Haroun and the Sea of Stories

Haroun and the Sea of Stories

eBook - 1991
Average Rating:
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Publisher: New York : Granta Books in association with Viking, 1991
Characteristics: 219 p. ; 23 cm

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w
wildhorse9
Jul 26, 2017

I think C. S. Lewis would have liked this book.

g
greg1881
May 20, 2016

At 50, I'm still a child. I flowed through this book, adventure, with ease of spirit. Mr. Rushdie provided a respite from many a book of the norm in language. I found it playful and mindful. I'll read it again some time down the stream.
The wordplay brings me back to Norton Juster's 1961 "The Phantom Tollbooth", technically a "childrens" book, phooey!.
Let us not lose our exploration, discovery, excitement, open-mindedness, and playfulness.
I give Mr. Rushdie the stars, all of them on this book.
Sincerely,
Ragnar

k
kityojames
Nov 23, 2015

Was this book written for teens or children? Really? B2C2C - book too complicated to comprehend. But it's a moving tale! Typical of Salman Rushdie.

WVMLStaffPicks Sep 17, 2014

This children's adventure novel chronicles a young boy's journey to an alien world on which he finds the literal 'sea of stories' that provides Earth's storytellers with the raw material for their craft. The boy must help the strange creatures who protect the sea defeat the dark forces that seek to usher in a new reign of silence. Unique, magical, filled with creative wordplay—a true testament to freedom of speech.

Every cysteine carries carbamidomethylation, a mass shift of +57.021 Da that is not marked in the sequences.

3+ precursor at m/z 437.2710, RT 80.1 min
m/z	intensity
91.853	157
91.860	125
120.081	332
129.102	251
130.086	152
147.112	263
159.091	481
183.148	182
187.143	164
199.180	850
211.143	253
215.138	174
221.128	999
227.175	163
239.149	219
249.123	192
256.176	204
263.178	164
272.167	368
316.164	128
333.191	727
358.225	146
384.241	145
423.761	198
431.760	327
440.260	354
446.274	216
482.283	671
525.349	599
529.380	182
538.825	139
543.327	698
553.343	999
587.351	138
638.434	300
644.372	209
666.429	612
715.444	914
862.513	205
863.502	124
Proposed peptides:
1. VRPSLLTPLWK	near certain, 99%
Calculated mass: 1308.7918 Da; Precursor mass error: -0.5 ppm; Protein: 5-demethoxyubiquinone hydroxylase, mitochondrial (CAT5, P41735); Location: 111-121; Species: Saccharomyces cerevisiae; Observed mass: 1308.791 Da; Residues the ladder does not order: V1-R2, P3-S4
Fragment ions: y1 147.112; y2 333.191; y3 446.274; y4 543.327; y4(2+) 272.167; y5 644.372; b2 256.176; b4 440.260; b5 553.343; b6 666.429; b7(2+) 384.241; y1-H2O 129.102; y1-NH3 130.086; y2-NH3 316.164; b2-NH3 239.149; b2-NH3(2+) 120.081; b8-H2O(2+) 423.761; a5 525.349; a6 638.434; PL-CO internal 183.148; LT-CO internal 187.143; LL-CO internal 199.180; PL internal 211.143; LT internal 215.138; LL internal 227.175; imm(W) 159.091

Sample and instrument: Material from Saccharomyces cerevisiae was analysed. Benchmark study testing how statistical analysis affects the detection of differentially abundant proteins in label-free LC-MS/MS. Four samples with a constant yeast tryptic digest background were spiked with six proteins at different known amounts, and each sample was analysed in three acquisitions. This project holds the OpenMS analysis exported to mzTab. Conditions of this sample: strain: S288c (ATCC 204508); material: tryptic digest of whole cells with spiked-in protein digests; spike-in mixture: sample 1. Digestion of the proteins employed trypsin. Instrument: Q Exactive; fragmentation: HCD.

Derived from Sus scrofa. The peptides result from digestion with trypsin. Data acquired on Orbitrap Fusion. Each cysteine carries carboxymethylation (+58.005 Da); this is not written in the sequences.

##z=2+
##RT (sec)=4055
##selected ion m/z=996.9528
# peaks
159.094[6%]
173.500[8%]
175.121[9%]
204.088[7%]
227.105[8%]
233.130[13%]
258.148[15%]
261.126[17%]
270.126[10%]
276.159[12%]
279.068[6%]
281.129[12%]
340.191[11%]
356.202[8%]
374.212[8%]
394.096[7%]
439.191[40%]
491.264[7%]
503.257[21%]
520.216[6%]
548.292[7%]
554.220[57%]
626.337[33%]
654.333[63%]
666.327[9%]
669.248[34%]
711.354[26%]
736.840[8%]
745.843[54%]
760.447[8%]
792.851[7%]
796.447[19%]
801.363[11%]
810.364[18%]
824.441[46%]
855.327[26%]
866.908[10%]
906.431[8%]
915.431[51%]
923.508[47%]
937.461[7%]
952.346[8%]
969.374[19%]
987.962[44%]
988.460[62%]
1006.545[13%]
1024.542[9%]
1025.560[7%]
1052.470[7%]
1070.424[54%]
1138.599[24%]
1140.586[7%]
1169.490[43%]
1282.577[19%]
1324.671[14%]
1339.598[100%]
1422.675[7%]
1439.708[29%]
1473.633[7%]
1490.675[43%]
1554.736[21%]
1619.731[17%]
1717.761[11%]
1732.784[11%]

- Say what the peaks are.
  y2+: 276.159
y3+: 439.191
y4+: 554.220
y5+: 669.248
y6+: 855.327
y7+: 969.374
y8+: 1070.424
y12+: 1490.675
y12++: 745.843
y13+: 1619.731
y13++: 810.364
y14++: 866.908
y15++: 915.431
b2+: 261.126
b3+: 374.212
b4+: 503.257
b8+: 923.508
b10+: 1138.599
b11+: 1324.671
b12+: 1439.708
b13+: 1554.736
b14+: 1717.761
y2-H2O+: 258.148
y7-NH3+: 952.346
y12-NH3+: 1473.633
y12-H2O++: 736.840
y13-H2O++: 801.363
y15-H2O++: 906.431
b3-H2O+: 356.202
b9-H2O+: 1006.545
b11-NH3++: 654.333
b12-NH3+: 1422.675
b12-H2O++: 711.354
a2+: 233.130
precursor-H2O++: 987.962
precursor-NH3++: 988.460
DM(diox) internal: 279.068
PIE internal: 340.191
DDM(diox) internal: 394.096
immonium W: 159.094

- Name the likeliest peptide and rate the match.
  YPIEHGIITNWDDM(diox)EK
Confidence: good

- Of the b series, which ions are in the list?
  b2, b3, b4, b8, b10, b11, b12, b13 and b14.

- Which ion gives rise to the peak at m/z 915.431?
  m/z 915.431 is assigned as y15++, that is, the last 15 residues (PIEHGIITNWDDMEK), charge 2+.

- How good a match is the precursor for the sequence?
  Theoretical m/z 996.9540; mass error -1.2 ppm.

iratom22 Oct 28, 2011

The book is a little confusing and hard to read but, I might be subjective because I had to read it in grade 9 and found it to be a little too childish.

green_thumb Jul 18, 2011

This is an imaginative and poetic children's novel that touches on important issues in an abstract and magical way.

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Caminodepaz Mar 03, 2011

Haroun...looked into the water and saw that it was made up of a thousand thousand thousand and one different currents, each one a different colour, weaving in and out of one another like a liquid tapestry of breathtaking complexity... these were the Streams of Story... each coloured strand represented and contained a single tale. Different parts of the Ocean contained different sorts of stories, and as all the stories that had ever been told and many that were still in the process of being invented could be found here, the Ocean of the Streams of Story was in fact the biggest library in the Universe...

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